• In ancient names such as Heron of Alexandria or Guidobaldo del Monte, the last word (Alexandria or Monte) is interpreted by BibTeX as a family name. To avoid this, the parts to be kept together should be framed with curly brackets, i.e. Guidobaldo {del Monte}.
  • If an author wants to give the original publication date of the newer cited edition of the same publication, the original publication should either be entered separately into the database and BibTeX file, or the year of the original publication should be placed in square brackets before the year of the cited publication. For instance, the entry '[first edition 1908] 2005' will occur this way in the bibliography, and as '2005' for in-text references. Reprints can be treated accordingly, e.g., '[1908] reprint 2005.'
  • The number of the edition should be followed by the appropriate ending, e.g., the entry '7th' in the field 'edition' will occur in the typset text as '7th edition'.
  • Some publishers use the ampersand (&) as part of their name. This sign has to be masked by a backslash in front (\&).
  • Subtitles that add substantial information to the title should be added in the title field of the bibliographic database or the BibTeX file. Title and Subtitle should be separated by a colon.
  • Page ranges should be indicated with an en dash, e.g., 5–78.

Capitalization of titles in foreign languages should follow the general orthographic customs of the country. Titles in English, including titles of books, journals, articles, chapters, dissertations and names of conferences, should be capitalized.

Transliterations or translations of foreign language titles should be given in square brackets.

Ancient titles should be moderately normalized, e.g., the Latin letter v should be replaced by the letter u, the letter vv by the letter w, and so on. In exceptional cases, where normalization is impossible without replacing obsolete words with modern ones, the titles should be cited with the original title.


EOA uses an in-text citation style

Bibliographic references are given in the text or footnotes in parentheses: (author year, pages):

(author's name(s) year of publication, pages etc.)

  e.g. (Einstein 2005, 50)

The TeX-Code should look like this:

  e.g. (\EOAciteauthoryear[50]{Einstein_2005})

If more than three references are cited, then these should be given in the footnotes.

References cited with additional information should be given in the footnotes.

  See, for example (Einstein 2005).

The TeX-Code should look like this:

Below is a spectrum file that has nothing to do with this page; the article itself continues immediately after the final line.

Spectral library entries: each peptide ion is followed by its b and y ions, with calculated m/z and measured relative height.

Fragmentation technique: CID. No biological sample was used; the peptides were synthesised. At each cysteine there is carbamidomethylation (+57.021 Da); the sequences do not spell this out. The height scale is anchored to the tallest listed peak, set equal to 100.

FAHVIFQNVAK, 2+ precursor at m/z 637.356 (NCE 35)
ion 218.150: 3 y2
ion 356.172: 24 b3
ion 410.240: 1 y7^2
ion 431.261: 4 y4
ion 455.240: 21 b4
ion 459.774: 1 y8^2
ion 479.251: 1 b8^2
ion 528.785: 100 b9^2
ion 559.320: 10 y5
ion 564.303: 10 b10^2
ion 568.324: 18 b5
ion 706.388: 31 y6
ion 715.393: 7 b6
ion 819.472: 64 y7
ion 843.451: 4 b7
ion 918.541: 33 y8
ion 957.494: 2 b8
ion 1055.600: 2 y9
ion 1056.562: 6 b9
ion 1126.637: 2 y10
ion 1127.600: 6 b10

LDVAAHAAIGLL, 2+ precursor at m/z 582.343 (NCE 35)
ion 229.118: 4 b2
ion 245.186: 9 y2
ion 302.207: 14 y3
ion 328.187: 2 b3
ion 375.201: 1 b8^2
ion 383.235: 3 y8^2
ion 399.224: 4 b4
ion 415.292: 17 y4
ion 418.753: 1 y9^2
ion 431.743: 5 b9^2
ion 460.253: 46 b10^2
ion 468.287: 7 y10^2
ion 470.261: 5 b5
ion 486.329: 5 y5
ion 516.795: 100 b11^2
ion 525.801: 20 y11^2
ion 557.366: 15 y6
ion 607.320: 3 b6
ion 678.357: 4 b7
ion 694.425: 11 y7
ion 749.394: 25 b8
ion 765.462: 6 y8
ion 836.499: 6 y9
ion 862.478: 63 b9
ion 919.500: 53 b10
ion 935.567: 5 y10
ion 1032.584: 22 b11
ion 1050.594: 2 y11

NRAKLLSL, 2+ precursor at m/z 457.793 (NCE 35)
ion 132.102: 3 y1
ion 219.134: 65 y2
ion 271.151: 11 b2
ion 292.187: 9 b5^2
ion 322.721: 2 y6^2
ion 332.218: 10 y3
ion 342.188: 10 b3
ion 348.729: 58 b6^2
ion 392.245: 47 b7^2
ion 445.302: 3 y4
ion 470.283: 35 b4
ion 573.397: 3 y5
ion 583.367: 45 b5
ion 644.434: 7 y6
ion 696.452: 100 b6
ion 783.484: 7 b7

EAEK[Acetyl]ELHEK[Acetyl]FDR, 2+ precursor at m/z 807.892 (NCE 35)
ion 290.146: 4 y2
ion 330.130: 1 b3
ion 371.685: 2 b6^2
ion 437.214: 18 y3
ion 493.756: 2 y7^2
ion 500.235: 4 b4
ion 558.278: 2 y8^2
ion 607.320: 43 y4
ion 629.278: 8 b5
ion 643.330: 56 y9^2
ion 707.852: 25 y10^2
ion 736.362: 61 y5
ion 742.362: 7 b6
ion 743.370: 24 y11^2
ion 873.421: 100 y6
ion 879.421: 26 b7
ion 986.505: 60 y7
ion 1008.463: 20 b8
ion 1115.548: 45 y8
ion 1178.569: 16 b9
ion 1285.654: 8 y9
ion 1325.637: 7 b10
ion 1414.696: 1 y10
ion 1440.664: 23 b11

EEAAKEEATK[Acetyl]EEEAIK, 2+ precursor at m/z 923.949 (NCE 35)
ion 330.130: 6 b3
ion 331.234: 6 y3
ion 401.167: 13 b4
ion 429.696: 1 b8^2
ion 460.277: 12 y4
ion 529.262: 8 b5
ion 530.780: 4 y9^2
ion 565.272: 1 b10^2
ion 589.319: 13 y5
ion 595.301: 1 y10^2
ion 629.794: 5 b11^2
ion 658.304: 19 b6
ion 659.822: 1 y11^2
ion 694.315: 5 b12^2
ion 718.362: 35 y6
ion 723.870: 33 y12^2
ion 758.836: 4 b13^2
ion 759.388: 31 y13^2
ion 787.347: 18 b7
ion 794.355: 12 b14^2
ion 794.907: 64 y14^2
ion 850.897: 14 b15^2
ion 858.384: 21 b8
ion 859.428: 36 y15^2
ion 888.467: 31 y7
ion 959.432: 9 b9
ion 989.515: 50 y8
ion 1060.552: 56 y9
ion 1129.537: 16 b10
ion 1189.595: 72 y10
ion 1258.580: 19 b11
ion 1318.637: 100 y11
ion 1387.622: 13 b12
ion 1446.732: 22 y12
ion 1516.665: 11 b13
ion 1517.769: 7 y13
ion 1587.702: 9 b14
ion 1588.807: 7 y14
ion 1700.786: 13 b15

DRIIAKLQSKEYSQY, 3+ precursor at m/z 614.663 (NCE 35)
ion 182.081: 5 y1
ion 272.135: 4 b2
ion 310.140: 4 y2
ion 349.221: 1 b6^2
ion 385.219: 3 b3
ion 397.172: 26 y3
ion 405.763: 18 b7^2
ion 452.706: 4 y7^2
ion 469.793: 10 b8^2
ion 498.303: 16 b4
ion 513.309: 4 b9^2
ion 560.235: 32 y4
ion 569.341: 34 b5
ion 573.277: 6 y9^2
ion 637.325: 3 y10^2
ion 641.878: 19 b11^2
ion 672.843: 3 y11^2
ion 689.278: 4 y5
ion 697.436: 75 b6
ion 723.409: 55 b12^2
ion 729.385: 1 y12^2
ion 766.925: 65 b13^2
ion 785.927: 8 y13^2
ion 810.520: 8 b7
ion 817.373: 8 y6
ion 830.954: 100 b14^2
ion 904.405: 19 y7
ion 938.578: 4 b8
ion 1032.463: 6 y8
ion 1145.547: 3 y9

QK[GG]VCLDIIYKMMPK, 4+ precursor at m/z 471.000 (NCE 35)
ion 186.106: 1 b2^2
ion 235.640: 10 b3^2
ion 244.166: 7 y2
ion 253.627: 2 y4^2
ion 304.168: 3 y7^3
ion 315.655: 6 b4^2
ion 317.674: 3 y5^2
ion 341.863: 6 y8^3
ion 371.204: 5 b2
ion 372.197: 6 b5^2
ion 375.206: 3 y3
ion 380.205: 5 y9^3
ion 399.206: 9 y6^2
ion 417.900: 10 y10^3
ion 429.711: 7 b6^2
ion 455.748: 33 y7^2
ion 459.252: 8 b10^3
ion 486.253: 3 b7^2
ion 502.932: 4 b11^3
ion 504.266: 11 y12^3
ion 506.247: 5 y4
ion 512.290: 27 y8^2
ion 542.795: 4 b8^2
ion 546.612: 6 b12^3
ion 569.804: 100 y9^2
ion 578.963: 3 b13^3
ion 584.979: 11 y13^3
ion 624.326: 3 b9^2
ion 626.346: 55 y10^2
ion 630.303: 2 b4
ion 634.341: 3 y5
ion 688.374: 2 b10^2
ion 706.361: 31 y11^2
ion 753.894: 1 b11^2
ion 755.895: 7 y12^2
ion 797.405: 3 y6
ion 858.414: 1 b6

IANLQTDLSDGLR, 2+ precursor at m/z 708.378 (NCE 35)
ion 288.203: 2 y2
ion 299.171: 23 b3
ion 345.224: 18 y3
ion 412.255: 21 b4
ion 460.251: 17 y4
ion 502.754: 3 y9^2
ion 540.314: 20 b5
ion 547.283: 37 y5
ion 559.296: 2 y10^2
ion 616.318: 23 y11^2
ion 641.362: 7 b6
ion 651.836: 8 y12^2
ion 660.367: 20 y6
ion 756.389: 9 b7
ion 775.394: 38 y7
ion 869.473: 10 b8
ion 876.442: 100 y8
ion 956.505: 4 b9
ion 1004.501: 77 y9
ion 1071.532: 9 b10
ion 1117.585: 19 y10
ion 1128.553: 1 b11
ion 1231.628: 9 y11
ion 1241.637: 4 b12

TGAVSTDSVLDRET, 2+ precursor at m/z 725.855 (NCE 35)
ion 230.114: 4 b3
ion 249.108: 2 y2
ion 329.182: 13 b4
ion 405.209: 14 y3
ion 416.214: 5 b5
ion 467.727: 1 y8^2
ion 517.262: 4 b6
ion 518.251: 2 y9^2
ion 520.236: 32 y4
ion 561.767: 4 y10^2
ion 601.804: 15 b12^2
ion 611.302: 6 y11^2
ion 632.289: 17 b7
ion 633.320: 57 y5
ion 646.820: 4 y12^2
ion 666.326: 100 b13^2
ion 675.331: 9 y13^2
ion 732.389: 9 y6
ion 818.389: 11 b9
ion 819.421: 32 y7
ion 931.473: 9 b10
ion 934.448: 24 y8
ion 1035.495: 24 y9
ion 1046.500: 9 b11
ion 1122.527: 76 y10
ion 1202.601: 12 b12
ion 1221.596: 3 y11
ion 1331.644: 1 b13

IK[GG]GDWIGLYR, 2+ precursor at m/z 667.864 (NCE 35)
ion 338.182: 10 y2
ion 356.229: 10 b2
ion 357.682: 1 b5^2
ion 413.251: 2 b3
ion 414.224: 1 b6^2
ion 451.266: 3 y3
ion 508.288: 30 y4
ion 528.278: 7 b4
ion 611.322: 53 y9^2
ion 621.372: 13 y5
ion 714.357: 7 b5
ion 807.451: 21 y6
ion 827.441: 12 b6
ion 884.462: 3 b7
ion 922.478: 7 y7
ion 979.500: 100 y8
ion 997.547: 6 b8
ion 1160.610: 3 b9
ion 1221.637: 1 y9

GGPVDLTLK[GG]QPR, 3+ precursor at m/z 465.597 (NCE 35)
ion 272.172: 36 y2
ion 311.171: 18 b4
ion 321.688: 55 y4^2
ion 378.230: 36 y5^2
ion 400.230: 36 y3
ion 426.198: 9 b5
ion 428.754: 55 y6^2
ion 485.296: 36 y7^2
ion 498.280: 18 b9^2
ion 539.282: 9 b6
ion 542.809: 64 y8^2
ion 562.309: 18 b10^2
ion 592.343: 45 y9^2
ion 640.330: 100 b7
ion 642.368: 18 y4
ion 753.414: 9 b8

\EOAfn{See, for example (\EOAciteauthoryear{Einstein_2005}).}

If the author's name forms part of a sentence, then the year of publication may follow in parentheses.

  Smith (1996) explains how ...

The TeX-Code looks like this:

  Smith (\EOAciteyear{Smith_1996}) explains how ...

If the same author name and year are given for a series of sources, then these are given in the form Einstein 1916a,b,c. For this purpose, the command \EOAcitemanual[Zeichen]{Refer} can be used. The TeX-Code should be given as follows:


References to electronic sources

URLs should be given in footnotes, tagged in TeX as \EOAurl{http://...}.

The date of access should be specified, e.g.:

  \EOAfn{See \EOAurl{}, accessed 27 March 2012.}

Numbers and dates

The author may decide if she/he would like to write numbers as words or numerals. As a rule, numbers from 1 to 10 should be written out. Dates should be written as follows:

  eighteenth century
  the 1920s
  9 October 2000

For the designation of time periods, the neutral form (without periods) should be used:

  BCE (not B.C.)
  CE (not A.D.)

Use of emphasis and dashes

Authors should use italics (command \EOAemph) to emphasize terms or indicate foreign words. Do not use bold face.


  use the en dash to connect numbers
  e.g., 1900–1920, pp. 10–15
  use em dashes to set off an amplifying or explanatory element
  e.g., "He said—repeating his claim—that …".


Abbreviations, except for very common ones, must be defined the first time they are used. If there are many abbreviations, please provide a list with the manuscript.

Foreign writing systems

In principle, Unicode characters can be used for all writing systems. But since no Unicode font comprising all characters defined by Unicode currently exists, the font for each writing system must be specified. The authors should identify the writing systems they will use in their text and use a font that contains all the required characters. The fonts should not be proprietary so that no copyright is violated if they are used for printing. Texts written in a specific writing system should consistently use the same font.

In the TeX version of the texts, the fonts used are specified in the file pre_eoa.tex. This file currently contains definitions for Greek (font Times New Roman), Russian (font Times New Roman) and Chinese (font BiauKai). Contact the Development Team if other writing systems need to be implemented.

TeX users should indicate text written in a foreign writing system as follows:

  \EOAgreek{ἀεὶ δὲ πλέον βάρος κινεῖ.}
  \EOArussian{Государственный Эрмитаж обладает коллекцией}

For any issues not dealt with here, please refer to the The Chicago Manual of Style.

editorialconventions.txt · Last modified: 2019/11/12 10:05 by sszenti